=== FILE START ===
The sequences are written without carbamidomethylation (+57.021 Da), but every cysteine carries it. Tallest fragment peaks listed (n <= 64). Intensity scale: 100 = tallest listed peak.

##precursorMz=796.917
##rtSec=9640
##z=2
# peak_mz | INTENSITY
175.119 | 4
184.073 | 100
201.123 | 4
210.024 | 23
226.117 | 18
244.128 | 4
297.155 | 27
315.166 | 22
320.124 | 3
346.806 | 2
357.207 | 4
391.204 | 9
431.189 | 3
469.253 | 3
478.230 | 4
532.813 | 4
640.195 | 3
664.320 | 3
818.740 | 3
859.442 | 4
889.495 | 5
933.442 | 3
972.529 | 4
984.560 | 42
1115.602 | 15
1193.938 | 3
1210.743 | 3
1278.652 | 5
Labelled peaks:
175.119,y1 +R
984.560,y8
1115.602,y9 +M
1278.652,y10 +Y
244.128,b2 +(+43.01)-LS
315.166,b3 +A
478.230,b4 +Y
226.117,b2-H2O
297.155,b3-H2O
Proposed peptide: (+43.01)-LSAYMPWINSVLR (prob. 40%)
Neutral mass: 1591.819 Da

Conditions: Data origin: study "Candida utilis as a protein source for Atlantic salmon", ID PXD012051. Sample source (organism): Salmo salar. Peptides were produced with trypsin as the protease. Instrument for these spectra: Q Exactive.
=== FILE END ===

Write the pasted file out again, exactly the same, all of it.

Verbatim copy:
The sequences are written without carbamidomethylation (+57.021 Da), but every cysteine carries it. Tallest fragment peaks listed (n <= 64). Intensity scale: 100 = tallest listed peak.

##precursorMz=796.917
##rtSec=9640
##z=2
# peak_mz | INTENSITY
175.119 | 4
184.073 | 100
201.123 | 4
210.024 | 23
226.117 | 18
244.128 | 4
297.155 | 27
315.166 | 22
320.124 | 3
346.806 | 2
357.207 | 4
391.204 | 9
431.189 | 3
469.253 | 3
478.230 | 4
532.813 | 4
640.195 | 3
664.320 | 3
818.740 | 3
859.442 | 4
889.495 | 5
933.442 | 3
972.529 | 4
984.560 | 42
1115.602 | 15
1193.938 | 3
1210.743 | 3
1278.652 | 5
Labelled peaks:
175.119,y1 +R
984.560,y8
1115.602,y9 +M
1278.652,y10 +Y
244.128,b2 +(+43.01)-LS
315.166,b3 +A
478.230,b4 +Y
226.117,b2-H2O
297.155,b3-H2O
Proposed peptide: (+43.01)-LSAYMPWINSVLR (prob. 40%)
Neutral mass: 1591.819 Da

Conditions: Data origin: study "Candida utilis as a protein source for Atlantic salmon", ID PXD012051. Sample source (organism): Salmo salar. Peptides were produced with trypsin as the protease. Instrument for these spectra: Q Exactive.